Similarly, the plaintiff's motion for costs and expenses are denied, as the [c]court will deny those of the defendant. It appears that [Medicenter] has already given Markind more than she is legally entitled to, although the [c]court is not inclined to alter that. It seems that the plaintiff's motion for fees and expenses should be denied.

In summary, based upon the information before the [c]court, the [c]court is satisfied and finds that the corporation Holiday Medical Center trading as [Medicenter] sold its business as a going concern for $8 million and its terms and conditions including the charitable deduction, taking into account the nursing license, assets, was one which can be viewed as an arms[-] length transaction and established fair value for the constituent shareholders, whether that shareholder be a five percent shareholder or otherwise. [(emphasis added).]

A confirming order was entered on July 16, 2007.*fn6

On July 31, 2007, Markind moved for reconsideration of the July 17, 2007 order, contending that the trial judge erred by not determining the value of HMC at $8,000,000, the sale price reported by HMC in its tax filings; or, in the alternative, at $7,000,000, the liquidation value determined by CBIZ. Markind asserted that under either scenario, the judge should not have reduced the gross value of the assets by deducting the charitable contribution of $2,895,060.45 made to the school, because she did not receive any benefit from the deduction. Lastly, Markind argued that if the judge disagreed with her first two arguments, then he should have determined the value of the corporation by accepting CBIZ's going concern value of $5,540,000; and, if he had, after deducting the total of the mortgage lien plus the monies Markind had previously received from the corporation, then he should have concluded that she was owed an additional $33,226.76 from HMC as fair value of her shares.

On August 17, 2007, the judge denied Markind's motion for reconsideration. However, after ascertaining that the escrow account established by HMC on closing of title may have contained un-disbursed funds, the judge directed HMC to provide the court and Markind with an accounting, stating the amount of monies presently in the account, together with an explanation of all funds expended from that account, no later than August 31, 2007.*fn7 A confirming order was entered on August 29, 2007.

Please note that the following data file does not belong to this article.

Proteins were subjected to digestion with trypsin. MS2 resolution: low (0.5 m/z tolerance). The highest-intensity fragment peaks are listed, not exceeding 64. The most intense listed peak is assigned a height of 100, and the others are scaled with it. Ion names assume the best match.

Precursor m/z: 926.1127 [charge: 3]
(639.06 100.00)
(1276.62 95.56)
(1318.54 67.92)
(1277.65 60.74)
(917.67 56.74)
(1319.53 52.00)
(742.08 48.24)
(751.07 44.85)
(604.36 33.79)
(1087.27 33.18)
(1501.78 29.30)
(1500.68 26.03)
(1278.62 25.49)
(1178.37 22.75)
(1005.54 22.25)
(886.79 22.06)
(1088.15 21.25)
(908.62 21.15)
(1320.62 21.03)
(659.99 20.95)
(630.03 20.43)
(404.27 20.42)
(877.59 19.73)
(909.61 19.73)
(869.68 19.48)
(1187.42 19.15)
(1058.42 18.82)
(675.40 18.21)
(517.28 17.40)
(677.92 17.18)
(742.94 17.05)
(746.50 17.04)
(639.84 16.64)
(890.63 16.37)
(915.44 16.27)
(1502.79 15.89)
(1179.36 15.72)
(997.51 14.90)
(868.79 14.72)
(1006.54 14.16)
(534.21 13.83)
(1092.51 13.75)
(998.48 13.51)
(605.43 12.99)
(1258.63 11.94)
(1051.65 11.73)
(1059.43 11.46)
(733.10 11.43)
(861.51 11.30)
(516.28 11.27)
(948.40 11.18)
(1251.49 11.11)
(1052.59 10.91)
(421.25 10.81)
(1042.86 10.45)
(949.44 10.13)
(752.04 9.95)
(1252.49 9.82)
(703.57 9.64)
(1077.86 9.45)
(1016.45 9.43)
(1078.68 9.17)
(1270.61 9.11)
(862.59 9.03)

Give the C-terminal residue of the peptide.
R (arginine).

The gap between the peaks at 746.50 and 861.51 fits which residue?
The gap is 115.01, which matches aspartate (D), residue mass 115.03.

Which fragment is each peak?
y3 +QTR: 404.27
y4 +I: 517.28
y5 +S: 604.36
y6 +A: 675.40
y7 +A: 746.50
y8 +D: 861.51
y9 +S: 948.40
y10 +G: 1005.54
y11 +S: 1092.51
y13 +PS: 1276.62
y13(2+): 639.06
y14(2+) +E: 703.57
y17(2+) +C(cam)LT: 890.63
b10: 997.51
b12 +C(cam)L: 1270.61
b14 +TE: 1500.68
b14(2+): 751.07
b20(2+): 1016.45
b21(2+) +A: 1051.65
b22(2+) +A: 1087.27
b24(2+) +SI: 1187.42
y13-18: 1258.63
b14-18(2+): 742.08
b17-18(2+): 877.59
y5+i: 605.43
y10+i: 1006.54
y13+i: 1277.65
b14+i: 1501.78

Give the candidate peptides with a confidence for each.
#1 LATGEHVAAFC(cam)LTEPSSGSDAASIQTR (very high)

On appeal, Markind argues:

POINT I

THE COURT SHOULD HOLD THAT AS A MATTER OF LAW UNDER THE NEW JERSEY FAIR VALUE STATUTE, FAIR VALUE IS THE HIGHEST AND BEST VALUE FOR THE ASSETS AT ISSUE.

A. IN ORDER TO GIVE EFFECT TO THE NEW JERSEY STATUTE, WHICH PROVIDES AN APPRAISAL REMEDY IN THE CASE OF A CORPORATE LIQUIDATION, FAIR VALUE MUST AS A BASELINE BEGIN WITH THE HIGHEST AND BEST VALUE AVAILABLE.

B. THIS COURT SHOULD ENDORSE THE USE OF ORDINARY APPRAISAL STANDARDS, WHICH REQUIRE AN APPRAISER TO APPLY WHICHEVER STANDARD YIELDS THE HIGHEST VALUE, TO FAIR VALUE ACTIONS.

C. DELAWARE LAW SHOULD IN ANY CASE NOT BE APPLIED PIECEMEAL; IT REQUIRES CORPORATE DIRECTORS TO OBTAIN THE HIGHEST AND BEST PRICE IN SELLING A COMPANY, WHICH WAS NOT DONE HERE.

D. IN SETTING FAIR VALUE, THE COURT SHOULD CONSIDER THE PURPOSE OF THE APPRAISAL REMEDY.

E. IN ADDITION TO REVERSING THE LOWER COURT'S RULING THAT FAIR VALUE SHOULD BE BASED ON GOING-CONCERN RATHER THAN BEST VALUE, THE COURT SHOULD REMAND FOR VALUATION OF OTHER ASSETS AND REVERSE THE DENIAL OF APPELLANT'S REQUEST TO APPOINT AN APPRAISER TO VALUE THE CORPORATION'S NURSING HOME LICENSE.

POINT II

THE LOWER COURT NEVER RULED ON APPELLANT'S ESTOPPEL ARGUMENT.

POINT III

EVEN IF THE COURT DID NOT ERR IN SETTING FAIR VALUE BASED ON THE MUCH LOWER GOING-CONCERN VALUE, RATHER THAN LIQUIDATION VALUE, ITS INITIAL MATHEMATICAL CALCULATIONS WERE SIMPLY WRONG AND ITS SUBSEQUENT REFUSAL TO RECTIFY THE PROBLEM IS LEGALLY INSUPPORTABLE.

A. AT THE AUGUST 17 HEARING, THE LOWER COURT ACCEPTED THE ACCURACY OF APPELLANT'S CALCULATION, BUT REFUSED TO SET VALUE AT THAT AMOUNT.

B. THE COURT'S ORIGINAL CONCLUSION AND RULING CONCERNING FAIR VALUE AT THE JUNE 22 HEARINGS WAS INSUPPORTABLE IN EITHER LAW OR FACT.

1. THE LOWER COURT WAS OBLIGATED TO PERFORM A FAIR VALUE CALCULATION, AND DID NOT DO SO.